Slavery in the Indian Territory

Louis Proyect lnp3 at
Fri Jul 11 08:44:21 MDT 2003

George Lipsitz, "The Possessive Investment in Whiteness":

Aggrieved communities of color have often curried favor with whites in
order to make gains at each other's expense. For example, in the
nineteenth century some Native Americans held black slaves (in part to
prove to whites that they could adopt "civilized" European American
ways), and some of the first chartered African American units in the
U.S. army went to war against Comanches in Texas or served as security
forces for wagon trains of white settlers on the trails to California.
The defeat of the Comanches in the 1870s sparked a mass migration by
Spanish-speaking residents of New Mexico into the areas of West Texas
formerly occupied by the vanquished Native Americans. Immigrants from
Asia sought the rewards of whiteness for themselves by asking the courts
to recognize them as "white" and therefore eligible for naturalized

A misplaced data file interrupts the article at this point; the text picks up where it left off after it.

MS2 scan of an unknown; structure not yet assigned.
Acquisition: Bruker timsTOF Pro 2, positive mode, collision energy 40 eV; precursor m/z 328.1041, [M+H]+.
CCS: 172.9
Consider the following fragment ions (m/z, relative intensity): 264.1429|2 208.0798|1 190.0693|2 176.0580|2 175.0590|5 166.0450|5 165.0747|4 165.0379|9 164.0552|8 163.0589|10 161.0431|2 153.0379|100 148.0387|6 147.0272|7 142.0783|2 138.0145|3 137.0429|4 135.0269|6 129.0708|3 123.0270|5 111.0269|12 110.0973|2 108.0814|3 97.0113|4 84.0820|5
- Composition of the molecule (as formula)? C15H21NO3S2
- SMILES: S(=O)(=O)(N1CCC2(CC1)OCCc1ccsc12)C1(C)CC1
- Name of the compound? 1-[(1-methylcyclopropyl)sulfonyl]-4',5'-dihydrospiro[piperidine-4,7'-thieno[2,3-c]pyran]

citizenship according to the Immigration and Naturalization Act of 1790;
Mexican Americans also insisted on being classified as white. In the
early twentieth century, black soldiers accustomed to fighting Native
Americans in the Southwest participated in the U.S. occupation of the
Philippines and the punitive expedition against Pancho Villa in Mexico.
Asian American managers cracked down on efforts by Mexican American farm
workers to unionize, while the Pullman Company tried to break the
African American Brotherhood of Sleeping Car Porters by importing
Filipinos to work as porters. Mexican Americans and blacks took
possession of some of the property confiscated from Japanese Americans
during the internment of the 1940s, and Asian Americans, blacks, and
Mexican Americans all secured advantages for themselves by cooperating
with the exploitation of Native Americans.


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